A man called ove a novel, p.9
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       A Man Called Ove: A Novel, p.9

           Fredrik Backman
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  Apparently some monk called Francis had written as much in one of her books.

  “You don’t fool me, darling,” she said with a playful little smile and crept into his big arms. “You’re dancing on the inside, Ove, when no one’s watching. And I’ll always love you for that. Whether you like it or not.”

  Ove never quite fathomed what she meant by that. He’d never been one for dancing. It seemed far too haphazard and giddy. He liked straight lines and clear decisions. That was why he had always liked mathematics. There were right or wrong answers there. Not like the other hippie subjects they tried to trick you into doing at school, where you could “argue your case.” As if that was a way of concluding a discussion: checking who knew more long words. Ove wanted what was right to be right, and what was wrong to be wrong.

  He knew very well that some people thought he was nothing but a grumpy old sod without any faith in people. But, to put it bluntly, that was because people had never given him reason to see it another way.

  Because a time comes in every man’s life when he decides what sort of man he’s going to be: the kind who lets other people walk all over him, or not.

  Ove slept in the Saab the nights after the fire. The first morning he tried to clear up among the ashes and destruction. The second morning he had to accept that this would never sort itself out. The house was lost, and all the work he had put into it.

  On the third morning two men, wearing the same kind of white shirt as that chief fireman, turned up. They stood by his gate, apparently quite unmoved by the ruin in front of them. They didn’t present themselves by name, only mentioned the name of the authority they came from. As if they were robots sent out by the mother ship.

  “We’ve been sending you letters,” said one of the white shirts, holding out a pile of documents for Ove.

  “Many letters,” said the other white shirt and made a note in a pad.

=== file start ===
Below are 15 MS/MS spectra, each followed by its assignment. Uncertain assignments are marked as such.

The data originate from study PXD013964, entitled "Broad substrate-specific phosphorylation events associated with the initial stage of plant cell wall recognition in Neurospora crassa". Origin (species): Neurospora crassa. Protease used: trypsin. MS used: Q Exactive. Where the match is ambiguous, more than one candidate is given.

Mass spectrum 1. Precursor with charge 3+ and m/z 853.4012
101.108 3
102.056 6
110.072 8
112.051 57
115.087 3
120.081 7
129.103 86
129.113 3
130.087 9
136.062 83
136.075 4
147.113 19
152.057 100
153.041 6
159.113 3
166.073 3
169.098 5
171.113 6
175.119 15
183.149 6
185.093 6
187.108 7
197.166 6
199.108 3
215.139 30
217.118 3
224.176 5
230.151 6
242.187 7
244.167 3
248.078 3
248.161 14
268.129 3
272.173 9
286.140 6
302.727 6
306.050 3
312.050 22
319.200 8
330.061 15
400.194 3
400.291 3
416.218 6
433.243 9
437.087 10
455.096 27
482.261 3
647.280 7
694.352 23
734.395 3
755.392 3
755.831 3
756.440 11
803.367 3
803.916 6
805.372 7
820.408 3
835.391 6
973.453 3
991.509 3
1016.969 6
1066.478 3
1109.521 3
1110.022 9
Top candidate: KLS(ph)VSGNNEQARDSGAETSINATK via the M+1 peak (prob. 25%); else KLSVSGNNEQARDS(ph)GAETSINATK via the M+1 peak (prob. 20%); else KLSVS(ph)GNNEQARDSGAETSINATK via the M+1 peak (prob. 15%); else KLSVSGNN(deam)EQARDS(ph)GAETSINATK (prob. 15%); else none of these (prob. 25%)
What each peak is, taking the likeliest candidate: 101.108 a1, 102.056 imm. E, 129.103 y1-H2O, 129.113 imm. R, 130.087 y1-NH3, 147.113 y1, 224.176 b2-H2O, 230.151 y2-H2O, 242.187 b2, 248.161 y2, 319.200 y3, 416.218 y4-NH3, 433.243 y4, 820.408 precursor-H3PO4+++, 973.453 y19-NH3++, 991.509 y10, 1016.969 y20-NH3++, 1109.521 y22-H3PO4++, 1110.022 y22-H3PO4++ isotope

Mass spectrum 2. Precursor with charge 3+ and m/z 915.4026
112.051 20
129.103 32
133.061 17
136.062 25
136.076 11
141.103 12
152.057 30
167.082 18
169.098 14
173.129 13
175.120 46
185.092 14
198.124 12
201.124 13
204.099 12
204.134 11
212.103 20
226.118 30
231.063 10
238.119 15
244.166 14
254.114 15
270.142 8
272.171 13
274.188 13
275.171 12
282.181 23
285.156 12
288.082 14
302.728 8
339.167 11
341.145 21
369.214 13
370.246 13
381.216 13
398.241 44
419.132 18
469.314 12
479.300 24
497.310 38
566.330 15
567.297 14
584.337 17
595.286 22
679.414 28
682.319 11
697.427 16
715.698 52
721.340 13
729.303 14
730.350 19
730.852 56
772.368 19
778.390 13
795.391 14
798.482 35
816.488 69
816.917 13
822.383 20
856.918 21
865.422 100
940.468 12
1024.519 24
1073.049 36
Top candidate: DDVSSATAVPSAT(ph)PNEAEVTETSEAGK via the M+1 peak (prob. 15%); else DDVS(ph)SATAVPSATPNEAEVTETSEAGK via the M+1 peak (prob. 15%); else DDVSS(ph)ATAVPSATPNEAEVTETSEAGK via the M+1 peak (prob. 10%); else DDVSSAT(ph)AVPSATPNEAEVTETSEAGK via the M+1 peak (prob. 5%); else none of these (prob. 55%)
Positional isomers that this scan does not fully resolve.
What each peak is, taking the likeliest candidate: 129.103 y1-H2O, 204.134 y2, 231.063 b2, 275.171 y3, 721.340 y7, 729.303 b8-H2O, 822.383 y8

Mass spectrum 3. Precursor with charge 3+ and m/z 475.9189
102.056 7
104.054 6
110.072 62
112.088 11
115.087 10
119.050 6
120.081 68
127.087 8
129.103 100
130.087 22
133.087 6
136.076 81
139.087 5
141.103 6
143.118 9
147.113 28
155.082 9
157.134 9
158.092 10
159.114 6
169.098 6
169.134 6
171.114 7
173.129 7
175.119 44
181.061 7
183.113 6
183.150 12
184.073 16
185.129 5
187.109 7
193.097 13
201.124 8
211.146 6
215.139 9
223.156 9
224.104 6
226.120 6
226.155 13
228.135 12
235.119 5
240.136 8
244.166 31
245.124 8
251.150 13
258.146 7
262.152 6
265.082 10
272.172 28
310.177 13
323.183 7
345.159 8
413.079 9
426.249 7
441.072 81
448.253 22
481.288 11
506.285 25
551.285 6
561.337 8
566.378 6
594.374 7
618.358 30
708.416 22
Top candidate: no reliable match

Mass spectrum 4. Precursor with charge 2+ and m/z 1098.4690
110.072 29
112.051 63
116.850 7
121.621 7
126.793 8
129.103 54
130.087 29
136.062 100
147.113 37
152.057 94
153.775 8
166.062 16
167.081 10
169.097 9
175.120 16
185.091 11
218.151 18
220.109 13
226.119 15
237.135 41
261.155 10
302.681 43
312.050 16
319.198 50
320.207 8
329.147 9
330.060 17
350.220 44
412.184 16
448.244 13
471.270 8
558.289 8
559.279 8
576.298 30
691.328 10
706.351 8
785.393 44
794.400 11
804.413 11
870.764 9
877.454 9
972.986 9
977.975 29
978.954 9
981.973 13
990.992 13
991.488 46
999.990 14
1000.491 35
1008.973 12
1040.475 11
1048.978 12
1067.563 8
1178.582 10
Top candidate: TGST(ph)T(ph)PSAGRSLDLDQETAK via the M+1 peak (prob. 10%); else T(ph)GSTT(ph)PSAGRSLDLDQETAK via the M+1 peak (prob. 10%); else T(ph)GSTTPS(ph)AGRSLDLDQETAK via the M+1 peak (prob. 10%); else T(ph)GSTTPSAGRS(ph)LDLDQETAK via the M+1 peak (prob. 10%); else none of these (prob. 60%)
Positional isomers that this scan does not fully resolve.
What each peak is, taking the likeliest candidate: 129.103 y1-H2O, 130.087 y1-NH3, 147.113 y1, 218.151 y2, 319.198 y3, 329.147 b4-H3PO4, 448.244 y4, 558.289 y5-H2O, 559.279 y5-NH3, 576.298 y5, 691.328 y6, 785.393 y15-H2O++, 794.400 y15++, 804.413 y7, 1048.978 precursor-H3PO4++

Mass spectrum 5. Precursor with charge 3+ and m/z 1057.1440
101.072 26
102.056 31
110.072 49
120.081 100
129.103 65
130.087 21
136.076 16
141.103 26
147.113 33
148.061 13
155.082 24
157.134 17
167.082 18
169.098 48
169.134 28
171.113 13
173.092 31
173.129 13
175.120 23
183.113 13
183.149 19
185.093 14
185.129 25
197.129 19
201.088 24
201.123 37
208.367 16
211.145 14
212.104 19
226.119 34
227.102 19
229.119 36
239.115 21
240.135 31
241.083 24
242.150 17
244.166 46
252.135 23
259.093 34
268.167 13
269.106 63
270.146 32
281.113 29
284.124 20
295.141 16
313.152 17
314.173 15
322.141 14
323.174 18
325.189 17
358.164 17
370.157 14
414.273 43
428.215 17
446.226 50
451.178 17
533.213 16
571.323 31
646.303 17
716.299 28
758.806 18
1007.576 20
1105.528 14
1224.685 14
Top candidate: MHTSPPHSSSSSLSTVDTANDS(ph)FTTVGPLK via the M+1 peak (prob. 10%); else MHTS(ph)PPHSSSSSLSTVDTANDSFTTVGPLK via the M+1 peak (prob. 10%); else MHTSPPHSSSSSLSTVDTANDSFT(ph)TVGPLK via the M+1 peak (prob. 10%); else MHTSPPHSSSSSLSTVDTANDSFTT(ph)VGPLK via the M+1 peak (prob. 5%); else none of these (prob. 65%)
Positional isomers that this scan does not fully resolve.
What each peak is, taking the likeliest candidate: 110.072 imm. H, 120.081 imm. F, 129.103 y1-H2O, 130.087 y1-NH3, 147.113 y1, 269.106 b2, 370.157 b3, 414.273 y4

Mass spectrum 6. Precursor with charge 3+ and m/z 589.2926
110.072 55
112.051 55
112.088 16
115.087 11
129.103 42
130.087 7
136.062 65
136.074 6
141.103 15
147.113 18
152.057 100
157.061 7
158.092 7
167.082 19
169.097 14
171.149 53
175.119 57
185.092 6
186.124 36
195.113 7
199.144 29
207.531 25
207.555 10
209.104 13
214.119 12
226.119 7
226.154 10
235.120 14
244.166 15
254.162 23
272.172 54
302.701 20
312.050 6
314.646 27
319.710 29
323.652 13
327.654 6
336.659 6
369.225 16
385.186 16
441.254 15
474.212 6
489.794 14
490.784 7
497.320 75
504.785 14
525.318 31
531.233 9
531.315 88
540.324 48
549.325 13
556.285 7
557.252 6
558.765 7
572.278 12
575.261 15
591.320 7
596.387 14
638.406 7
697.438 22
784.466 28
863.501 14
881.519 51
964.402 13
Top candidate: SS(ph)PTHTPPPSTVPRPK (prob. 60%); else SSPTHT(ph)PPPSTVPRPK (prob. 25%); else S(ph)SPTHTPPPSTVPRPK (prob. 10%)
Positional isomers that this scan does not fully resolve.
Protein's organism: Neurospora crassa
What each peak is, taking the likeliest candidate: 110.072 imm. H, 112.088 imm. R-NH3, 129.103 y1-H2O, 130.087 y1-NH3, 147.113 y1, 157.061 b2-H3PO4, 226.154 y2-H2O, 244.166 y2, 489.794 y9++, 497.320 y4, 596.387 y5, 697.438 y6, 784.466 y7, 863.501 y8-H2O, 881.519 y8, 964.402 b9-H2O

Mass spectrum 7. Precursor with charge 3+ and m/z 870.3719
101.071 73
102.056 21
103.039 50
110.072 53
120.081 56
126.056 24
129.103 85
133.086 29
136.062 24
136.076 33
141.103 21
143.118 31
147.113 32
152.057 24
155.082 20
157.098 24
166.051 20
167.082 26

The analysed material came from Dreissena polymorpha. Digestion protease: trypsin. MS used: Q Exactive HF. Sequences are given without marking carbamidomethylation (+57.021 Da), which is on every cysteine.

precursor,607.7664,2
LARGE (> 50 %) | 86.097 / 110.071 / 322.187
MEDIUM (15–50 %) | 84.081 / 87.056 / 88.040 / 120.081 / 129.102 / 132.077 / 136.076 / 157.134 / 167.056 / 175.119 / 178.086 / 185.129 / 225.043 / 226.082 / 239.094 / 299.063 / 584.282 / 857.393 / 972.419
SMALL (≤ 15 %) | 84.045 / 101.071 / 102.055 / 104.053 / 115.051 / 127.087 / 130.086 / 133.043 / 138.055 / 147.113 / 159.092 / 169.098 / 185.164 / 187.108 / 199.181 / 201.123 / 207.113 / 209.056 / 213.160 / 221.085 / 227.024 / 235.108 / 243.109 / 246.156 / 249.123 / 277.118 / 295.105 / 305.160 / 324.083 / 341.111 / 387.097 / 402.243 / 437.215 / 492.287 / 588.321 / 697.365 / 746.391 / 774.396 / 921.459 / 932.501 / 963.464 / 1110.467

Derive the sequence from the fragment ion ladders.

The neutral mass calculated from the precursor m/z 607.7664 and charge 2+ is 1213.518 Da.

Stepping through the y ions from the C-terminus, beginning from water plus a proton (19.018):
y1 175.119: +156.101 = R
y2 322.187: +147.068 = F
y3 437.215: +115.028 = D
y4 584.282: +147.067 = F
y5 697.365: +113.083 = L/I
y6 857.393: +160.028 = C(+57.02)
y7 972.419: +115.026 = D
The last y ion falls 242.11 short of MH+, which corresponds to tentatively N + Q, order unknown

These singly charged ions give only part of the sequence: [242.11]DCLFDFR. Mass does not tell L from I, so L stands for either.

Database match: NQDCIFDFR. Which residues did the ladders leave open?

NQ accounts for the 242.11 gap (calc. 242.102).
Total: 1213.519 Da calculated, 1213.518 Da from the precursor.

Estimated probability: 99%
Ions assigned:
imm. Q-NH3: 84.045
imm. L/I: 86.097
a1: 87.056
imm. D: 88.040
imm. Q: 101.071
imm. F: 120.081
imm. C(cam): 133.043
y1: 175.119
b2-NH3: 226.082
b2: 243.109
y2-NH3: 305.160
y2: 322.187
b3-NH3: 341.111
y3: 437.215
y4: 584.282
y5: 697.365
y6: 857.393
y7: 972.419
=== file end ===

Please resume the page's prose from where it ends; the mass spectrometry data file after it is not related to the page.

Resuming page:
“You never answered,” said the first, as if he were reprimanding a dog.

  Ove just stood there, defiant.

  “Very unfortunate, this,” said the other, with a curt nod at what used to be Ove’s house.

  Ove nodded.

  “The fire brigade says it was caused by a harmless electrical fault,” continued the first white shirt robotically, pointing at a paper in his hand.

  Ove felt a spontaneous objection to his use of the word “harmless.”

  “We’ve sent you letters,” the second man repeated, waving his pad. “The municipal boundaries are being redrawn.”

  “The land where your house stands will be developed for a number of new constructions.”

  “The land where your house stood,” corrected his partner.

  “The council is willing to purchase your land at the market price,” said the first man.

  “Well . . . a market price now that there’s no longer a house on the land,” clarified the other.

  Ove took the papers. Started reading.

  “You don’t have much of a choice,” said the first.

  “This is not so much your choice as the council’s,” said the other.

  The first man tapped his pen impatiently against the papers, pointing at a line at the bottom where it said “signature.”

  Ove stood at his gate and read their document in silence. He became aware of an ache in his breast; it took a long, long time before he understood what it was.


  He hated those men in white shirts. He couldn’t remember having hated anyone before, but now it was like a ball of fire inside. Ove’s parents had bought this house. Ove had grown up here. Learned to walk. His father had taught him everything there was to know about a Saab engine here. And after all that, someone at a municipal authority decided something else should be built here. And a man with a round face sold insurance that was not insurance. A man in a white shirt prevented Ove from putting out a fire and now two other white shirts stood here talking about a “market price.”

  But Ove really did not have a choice. He could have stood there until the sun had completely risen, but he could not change the situation.

  So he signed their document. While keeping his fist clenched in his pocket.

  He left the plot where once his parental home had stood, and he never looked back. Rented a little room from an old lady in town. Sat and stared desolately at the wall all day. In the evening he went to work. Cleaned the train compartments. In the morning, he and the other workers were told not to go to their usual changing rooms; they had to go back to the head office to pick up new sets of work clothes.

  As Ove was walking down the corridor he met Tom. It was the first time they had seen each other since Ove got blamed for the theft from the carriage. A more sensible man than Tom would probably have avoided eye contact. Or tried to pretend that the incident had never happened. But Tom was not a more sensible sort of man.